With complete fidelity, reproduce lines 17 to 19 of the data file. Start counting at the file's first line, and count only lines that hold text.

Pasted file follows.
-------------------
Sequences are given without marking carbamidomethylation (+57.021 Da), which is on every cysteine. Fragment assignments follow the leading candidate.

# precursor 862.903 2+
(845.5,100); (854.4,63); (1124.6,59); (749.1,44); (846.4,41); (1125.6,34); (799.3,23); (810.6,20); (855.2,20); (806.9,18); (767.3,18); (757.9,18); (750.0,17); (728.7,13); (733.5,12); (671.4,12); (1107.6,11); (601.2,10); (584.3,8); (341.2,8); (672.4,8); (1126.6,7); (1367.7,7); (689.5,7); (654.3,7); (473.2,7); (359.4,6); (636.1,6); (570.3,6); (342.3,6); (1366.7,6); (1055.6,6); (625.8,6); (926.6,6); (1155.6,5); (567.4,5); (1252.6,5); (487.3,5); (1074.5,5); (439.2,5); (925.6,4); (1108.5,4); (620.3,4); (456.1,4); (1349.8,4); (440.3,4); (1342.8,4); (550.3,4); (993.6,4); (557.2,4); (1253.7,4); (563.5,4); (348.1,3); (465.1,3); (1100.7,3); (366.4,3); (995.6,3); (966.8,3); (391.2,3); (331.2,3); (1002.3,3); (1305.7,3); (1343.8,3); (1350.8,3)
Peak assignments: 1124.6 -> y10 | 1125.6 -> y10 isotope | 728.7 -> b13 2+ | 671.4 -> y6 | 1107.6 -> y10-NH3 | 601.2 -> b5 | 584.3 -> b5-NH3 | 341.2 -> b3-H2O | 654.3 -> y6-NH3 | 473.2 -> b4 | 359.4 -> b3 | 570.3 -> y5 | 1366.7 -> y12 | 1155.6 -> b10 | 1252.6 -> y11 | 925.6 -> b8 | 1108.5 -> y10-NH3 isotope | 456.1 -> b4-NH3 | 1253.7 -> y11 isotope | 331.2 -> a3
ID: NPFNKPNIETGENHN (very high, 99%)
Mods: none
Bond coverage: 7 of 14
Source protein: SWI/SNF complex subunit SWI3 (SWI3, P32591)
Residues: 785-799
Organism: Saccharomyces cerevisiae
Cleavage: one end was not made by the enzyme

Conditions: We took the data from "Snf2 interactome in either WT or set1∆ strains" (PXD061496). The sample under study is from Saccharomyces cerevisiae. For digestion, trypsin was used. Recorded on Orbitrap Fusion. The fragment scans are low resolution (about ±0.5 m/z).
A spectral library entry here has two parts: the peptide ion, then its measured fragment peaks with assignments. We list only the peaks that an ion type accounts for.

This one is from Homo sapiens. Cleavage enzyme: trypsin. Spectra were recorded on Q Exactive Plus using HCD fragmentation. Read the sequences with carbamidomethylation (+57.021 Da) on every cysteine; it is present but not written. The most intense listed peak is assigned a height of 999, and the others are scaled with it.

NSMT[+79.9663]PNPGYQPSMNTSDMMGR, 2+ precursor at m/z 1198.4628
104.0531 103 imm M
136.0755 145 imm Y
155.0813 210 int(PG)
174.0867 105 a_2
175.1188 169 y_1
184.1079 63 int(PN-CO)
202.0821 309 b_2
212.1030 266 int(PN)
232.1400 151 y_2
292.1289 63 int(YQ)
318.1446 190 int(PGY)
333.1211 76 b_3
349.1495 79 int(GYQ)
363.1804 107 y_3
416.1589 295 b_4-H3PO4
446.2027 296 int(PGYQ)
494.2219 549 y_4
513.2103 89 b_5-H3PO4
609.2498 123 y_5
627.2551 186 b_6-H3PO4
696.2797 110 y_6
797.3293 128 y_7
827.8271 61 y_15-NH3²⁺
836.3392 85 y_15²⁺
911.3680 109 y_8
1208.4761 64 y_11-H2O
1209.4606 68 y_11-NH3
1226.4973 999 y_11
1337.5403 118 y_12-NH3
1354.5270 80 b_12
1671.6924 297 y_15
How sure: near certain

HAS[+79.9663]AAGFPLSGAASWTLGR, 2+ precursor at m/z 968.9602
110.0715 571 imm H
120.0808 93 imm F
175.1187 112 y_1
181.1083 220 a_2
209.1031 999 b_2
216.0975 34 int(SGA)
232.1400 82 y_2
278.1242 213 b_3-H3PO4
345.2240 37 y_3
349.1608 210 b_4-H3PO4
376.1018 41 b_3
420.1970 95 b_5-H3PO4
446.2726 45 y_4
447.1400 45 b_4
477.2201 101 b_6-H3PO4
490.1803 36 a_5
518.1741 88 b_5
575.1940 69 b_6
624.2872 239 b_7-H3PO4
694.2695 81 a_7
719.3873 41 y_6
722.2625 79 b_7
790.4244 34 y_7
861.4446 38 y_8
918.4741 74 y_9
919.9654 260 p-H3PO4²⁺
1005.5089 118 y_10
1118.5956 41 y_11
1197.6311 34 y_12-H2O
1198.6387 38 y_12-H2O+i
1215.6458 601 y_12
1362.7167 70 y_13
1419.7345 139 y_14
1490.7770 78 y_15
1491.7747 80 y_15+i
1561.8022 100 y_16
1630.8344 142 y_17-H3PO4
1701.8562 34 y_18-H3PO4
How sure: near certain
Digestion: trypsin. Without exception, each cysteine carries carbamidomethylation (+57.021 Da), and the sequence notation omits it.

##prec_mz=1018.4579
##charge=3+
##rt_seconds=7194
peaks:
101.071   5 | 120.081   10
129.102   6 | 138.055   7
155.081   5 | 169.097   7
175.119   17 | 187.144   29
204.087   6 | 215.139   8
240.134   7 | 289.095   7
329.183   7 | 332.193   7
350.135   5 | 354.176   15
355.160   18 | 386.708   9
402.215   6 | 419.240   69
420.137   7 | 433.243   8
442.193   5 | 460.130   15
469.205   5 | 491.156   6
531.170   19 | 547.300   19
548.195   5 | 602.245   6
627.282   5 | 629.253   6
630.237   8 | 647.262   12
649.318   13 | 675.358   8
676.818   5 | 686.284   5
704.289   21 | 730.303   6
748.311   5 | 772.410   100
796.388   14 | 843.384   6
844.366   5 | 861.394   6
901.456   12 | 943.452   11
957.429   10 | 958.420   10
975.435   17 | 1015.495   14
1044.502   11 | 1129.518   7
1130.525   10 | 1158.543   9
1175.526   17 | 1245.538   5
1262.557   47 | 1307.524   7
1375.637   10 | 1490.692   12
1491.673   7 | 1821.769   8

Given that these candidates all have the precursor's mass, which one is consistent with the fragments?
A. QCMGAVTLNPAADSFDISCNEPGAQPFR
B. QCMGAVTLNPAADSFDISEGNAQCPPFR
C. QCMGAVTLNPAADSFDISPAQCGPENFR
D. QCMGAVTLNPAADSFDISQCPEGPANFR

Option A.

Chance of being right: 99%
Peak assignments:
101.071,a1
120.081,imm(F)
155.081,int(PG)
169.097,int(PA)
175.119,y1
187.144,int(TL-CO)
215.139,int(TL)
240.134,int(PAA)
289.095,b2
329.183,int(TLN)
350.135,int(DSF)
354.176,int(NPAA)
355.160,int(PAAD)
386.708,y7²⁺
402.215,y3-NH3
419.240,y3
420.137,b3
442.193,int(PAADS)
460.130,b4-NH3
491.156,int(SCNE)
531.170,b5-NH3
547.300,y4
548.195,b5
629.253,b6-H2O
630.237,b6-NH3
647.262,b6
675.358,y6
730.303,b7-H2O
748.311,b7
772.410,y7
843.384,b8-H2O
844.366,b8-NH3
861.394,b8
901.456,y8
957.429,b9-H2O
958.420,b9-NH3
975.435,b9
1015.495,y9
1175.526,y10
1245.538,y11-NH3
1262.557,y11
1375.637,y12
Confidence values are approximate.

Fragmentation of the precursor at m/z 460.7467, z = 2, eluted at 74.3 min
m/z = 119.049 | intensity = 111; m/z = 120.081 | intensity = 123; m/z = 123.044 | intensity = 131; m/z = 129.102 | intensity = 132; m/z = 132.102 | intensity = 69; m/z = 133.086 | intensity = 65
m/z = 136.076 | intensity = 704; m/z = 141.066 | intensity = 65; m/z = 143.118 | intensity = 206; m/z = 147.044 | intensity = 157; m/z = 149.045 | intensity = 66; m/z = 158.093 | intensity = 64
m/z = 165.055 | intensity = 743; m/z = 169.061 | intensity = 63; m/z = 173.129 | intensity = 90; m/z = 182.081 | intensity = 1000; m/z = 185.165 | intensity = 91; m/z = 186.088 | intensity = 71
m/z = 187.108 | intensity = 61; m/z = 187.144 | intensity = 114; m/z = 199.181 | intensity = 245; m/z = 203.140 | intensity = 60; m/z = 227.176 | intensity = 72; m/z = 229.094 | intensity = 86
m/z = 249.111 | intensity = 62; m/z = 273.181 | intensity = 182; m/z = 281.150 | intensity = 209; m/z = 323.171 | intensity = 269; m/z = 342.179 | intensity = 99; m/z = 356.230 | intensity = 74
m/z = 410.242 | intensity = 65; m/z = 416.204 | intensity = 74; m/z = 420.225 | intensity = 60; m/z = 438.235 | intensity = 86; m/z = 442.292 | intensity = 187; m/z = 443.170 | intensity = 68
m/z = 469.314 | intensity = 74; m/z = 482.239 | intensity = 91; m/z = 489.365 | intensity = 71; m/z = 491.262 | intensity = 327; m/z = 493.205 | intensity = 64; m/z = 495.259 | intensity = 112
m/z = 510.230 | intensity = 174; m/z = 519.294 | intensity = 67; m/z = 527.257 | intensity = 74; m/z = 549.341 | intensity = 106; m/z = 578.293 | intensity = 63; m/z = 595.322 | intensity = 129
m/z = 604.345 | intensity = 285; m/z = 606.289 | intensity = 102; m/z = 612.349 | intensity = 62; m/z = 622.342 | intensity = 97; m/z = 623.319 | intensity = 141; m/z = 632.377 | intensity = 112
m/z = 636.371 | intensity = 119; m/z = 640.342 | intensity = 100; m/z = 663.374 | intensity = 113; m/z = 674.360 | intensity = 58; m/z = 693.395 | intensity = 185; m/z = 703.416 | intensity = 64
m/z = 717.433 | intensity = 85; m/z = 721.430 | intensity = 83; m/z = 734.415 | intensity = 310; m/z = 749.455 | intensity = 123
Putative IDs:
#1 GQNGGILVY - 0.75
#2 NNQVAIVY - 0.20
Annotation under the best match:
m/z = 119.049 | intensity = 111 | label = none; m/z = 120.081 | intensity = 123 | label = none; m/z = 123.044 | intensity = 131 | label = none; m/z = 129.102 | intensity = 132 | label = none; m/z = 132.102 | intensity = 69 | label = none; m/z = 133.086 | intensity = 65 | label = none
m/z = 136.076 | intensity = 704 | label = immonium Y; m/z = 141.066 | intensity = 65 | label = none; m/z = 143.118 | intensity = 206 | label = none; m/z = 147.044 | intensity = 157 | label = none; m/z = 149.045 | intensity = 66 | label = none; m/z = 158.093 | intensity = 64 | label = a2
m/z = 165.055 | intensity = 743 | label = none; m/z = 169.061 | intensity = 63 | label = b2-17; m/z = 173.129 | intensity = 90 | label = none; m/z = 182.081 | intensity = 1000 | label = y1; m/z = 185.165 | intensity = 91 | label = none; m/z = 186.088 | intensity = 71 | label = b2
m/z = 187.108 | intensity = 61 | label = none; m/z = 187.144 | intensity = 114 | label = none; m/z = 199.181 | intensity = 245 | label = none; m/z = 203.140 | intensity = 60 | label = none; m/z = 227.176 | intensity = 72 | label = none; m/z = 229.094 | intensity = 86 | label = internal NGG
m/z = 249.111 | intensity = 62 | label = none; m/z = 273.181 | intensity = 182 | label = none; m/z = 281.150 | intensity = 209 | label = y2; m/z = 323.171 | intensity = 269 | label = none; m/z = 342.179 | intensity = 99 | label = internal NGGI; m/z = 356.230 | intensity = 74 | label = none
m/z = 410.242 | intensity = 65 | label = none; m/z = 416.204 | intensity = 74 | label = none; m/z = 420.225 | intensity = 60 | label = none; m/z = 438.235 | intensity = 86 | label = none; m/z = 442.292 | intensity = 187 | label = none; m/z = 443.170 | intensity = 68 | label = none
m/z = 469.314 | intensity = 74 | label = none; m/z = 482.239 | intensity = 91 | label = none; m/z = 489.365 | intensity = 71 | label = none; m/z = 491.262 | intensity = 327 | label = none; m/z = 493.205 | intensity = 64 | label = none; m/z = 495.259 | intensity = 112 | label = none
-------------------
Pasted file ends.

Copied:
136.0755 145 imm Y
155.0813 210 int(PG)
174.0867 105 a_2